A Romantic, Book-to-Movie Adaptation
Auden West never got the childhood she wanted. Growing up with a strict, highbrow professor as a mother and an inattentive writer as a father, the high school graduate couldn’t experience the same staples of her classmates’ experiences. No parties, breaking the rules, food fights–or even learning how to ride a bike.
Based on the young adult book by Sarah Dessen, Netflix original Along for the Ride chronicles Auden’s attempts to break out of her shell and discover the person she truly wants to be. She moves to Colby to be with her dad and stepmom for the summer, but finds it isn’t so easy to make a fresh start in a new town. With the help of BMXer and fellow insomniac Eli, however, Auden utilizes the night hours to do things she never thought she could do, and discovers a few things about herself along the way.
Sofia Alvarez (screenwriter for To All the Boys I’ve Loved Before) writes and directs the romantic teen movie. Although, its themes of friendship, self-discovery, and familial trauma turn out to be much more compelling than Auden and Eli’s summer fling.
While the chemistry doesn’t sizzle between leads Emma Pasarow and Belmont Cameli, the actors bring a specific charm to their respective roles. Eli isn’t overly important to the story apart from how he influences Auden, but Cameli has a charismatic magnetism that draws us into Eli’s heartrending story.
It’s Pasarow’s character, however, that really resonates. Auden West perfectly captures that feeling of impostor syndrome so many teens have among their peers, that feeling like she doesn’t belong. And there’s a tangible dissonance between how Auden attempts to communicate and how she comes across to others. For someone so well-intentioned and yet so socially awkward, Auden’s struggle will be immediately relatable and sympathetic to many viewers–making her journey to belonging and self-discovery that much sweeter in its conclusion.
That journey is the most compelling part of the teen movie for its authenticity alone, but it’s not the only aspect of the film that rings as genuine. Along for the Ride is refreshing as a romantic teen movie that doesn’t caricaturize young adults or trivialize their problems.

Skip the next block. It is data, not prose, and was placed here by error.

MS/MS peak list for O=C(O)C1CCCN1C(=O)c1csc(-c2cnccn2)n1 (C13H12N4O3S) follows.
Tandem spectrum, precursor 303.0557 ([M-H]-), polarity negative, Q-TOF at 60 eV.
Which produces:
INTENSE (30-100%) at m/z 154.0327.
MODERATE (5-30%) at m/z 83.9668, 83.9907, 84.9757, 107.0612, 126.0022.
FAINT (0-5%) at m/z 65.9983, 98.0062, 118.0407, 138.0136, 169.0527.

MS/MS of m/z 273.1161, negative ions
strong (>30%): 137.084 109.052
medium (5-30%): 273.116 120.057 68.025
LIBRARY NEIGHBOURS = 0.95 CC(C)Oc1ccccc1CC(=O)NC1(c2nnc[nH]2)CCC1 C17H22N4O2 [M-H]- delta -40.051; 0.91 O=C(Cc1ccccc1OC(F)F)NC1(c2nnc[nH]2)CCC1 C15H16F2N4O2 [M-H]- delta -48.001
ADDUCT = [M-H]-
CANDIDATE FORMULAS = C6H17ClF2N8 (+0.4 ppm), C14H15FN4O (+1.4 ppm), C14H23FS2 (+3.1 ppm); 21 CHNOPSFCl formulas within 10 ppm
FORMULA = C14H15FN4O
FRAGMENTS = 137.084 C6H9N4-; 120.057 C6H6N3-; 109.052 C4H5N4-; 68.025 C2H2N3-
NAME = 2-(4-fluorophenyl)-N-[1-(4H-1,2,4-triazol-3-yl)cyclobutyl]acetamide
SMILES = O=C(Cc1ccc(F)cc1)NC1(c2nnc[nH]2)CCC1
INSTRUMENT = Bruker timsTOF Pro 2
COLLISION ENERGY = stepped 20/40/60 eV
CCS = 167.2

Aside from a handful of cheesy interactions and a cliché discussion of prom, the film avoids tired tropes to pursue more authentic storylines and character arcs. It’s just when you think Along for the Ride is going to perpetuate the “mean girl clique” that it skillfully turns the cliché on its head to center in its story the importance of girls lifting up other girls.
“Have you ever done something because you’re trying to be a different version of yourself, but once you’re in the middle of it you think like, ‘Wow, this is so not me’?” For Auden, self-searching and reinvention is an awkward, trial-and-error process. It’s one that’s easy to invest oneself in, if only for its sheer relatability–but also for the positive messages that can be derived from her story: of pursuing relationships, trying new things, and embracing change. As Auden’s stepmother Heidi says, “Life is long… It’d be boring if we had to stay the same versions of ourselves the whole time.”
Along for the Ride may not have all the charismatic draw and chemistry as To All the Boys I’ve Loved Before, but Sofia Alvarez’ directorial debut still shines in its own right. If you’re looking for a romantic teen movie–or you’re just nostalgic for 2000s Sarah Dessen–give this Netflix original a watch.
Read More: Along for the Ride Ending Explained
Verdict - 7/10